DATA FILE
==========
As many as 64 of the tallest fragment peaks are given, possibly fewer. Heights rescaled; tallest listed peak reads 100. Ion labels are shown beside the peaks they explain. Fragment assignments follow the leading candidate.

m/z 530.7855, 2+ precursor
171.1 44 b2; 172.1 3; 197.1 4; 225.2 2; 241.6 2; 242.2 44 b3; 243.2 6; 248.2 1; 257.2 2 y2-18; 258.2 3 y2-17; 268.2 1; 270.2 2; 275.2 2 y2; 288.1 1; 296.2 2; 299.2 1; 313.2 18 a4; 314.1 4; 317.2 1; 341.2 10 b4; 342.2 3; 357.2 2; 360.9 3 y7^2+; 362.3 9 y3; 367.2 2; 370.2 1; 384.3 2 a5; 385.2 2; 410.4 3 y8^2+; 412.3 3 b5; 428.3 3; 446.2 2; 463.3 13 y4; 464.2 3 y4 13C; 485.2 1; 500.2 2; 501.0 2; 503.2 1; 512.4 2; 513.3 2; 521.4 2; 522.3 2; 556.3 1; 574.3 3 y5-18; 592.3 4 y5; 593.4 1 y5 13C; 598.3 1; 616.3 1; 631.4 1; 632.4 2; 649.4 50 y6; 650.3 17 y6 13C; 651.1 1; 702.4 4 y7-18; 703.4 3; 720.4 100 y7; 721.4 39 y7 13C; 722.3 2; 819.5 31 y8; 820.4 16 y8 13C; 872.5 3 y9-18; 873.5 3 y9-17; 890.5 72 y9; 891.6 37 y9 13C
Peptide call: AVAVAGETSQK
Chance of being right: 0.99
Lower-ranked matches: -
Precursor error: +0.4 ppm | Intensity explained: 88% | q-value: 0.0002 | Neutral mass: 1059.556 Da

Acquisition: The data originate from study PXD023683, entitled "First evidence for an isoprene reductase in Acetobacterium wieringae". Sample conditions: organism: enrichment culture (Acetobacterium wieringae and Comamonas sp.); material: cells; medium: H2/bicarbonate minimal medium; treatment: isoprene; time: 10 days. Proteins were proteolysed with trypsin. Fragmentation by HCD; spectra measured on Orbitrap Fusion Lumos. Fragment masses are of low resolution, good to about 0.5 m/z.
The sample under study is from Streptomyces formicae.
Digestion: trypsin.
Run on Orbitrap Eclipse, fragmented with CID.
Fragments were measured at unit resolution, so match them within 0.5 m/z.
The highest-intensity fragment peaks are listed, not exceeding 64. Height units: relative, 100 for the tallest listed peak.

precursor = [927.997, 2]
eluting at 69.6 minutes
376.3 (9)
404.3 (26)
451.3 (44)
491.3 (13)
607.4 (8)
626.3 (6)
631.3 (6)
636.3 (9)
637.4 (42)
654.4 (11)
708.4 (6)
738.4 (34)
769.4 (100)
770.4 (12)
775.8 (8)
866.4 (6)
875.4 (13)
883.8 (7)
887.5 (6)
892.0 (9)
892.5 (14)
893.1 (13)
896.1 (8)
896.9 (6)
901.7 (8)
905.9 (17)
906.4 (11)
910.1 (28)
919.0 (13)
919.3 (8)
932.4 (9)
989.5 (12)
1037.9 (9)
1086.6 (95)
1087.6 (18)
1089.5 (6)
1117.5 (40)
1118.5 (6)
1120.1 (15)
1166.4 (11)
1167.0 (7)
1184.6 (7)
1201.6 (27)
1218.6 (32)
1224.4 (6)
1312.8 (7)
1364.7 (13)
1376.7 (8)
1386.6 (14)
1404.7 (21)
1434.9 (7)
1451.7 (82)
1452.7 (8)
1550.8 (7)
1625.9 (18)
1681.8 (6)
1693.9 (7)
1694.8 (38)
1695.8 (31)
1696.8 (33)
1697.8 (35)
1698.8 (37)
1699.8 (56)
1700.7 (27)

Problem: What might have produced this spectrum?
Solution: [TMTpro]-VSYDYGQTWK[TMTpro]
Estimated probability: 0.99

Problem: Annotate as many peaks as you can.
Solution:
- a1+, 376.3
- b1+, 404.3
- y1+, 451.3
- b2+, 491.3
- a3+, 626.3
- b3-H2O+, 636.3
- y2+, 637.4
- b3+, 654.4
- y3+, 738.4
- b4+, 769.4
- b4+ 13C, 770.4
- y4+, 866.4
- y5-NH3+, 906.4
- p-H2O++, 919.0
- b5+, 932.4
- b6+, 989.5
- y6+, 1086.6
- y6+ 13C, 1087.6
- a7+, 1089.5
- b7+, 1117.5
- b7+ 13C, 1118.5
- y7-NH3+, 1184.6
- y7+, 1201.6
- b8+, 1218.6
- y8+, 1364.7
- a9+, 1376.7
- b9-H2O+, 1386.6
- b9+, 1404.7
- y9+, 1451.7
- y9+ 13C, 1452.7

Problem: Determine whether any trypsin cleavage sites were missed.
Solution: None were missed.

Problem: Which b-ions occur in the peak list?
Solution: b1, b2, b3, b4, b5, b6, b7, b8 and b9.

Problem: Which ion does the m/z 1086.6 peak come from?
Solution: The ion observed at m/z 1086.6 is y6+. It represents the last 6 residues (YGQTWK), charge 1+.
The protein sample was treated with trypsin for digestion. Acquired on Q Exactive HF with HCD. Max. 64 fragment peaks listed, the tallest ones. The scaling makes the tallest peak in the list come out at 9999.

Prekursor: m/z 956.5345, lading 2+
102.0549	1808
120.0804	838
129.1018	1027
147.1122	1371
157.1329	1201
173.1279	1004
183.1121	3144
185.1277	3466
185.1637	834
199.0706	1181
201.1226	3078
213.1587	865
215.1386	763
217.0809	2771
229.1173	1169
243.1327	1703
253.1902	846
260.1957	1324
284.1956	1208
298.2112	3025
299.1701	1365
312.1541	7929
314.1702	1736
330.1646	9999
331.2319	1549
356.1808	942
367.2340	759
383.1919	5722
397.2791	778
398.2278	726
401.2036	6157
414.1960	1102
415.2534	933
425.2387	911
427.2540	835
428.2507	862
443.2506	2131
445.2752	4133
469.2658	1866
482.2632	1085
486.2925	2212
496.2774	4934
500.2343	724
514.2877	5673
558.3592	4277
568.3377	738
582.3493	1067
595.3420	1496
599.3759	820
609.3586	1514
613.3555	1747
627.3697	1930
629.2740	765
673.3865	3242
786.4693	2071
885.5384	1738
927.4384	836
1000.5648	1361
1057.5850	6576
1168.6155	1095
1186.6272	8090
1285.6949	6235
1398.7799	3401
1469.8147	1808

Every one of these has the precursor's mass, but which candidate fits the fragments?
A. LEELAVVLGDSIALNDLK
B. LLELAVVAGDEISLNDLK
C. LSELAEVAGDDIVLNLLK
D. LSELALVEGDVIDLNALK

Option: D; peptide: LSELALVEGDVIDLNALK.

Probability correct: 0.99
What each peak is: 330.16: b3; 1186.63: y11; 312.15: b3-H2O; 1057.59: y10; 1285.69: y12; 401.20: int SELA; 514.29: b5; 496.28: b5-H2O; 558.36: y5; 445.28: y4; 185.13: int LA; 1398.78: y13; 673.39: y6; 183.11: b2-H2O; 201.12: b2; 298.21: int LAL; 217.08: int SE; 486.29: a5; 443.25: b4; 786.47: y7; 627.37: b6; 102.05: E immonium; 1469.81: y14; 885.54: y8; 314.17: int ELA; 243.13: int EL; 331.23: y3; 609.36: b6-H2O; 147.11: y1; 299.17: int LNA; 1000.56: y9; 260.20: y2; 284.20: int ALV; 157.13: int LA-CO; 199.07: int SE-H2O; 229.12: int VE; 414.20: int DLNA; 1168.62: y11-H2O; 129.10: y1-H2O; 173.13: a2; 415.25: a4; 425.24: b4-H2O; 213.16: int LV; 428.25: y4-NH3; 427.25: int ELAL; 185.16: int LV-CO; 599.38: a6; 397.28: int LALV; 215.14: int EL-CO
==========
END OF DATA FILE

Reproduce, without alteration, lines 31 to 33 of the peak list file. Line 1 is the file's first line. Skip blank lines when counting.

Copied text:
866.4 (6)
875.4 (13)
883.8 (7)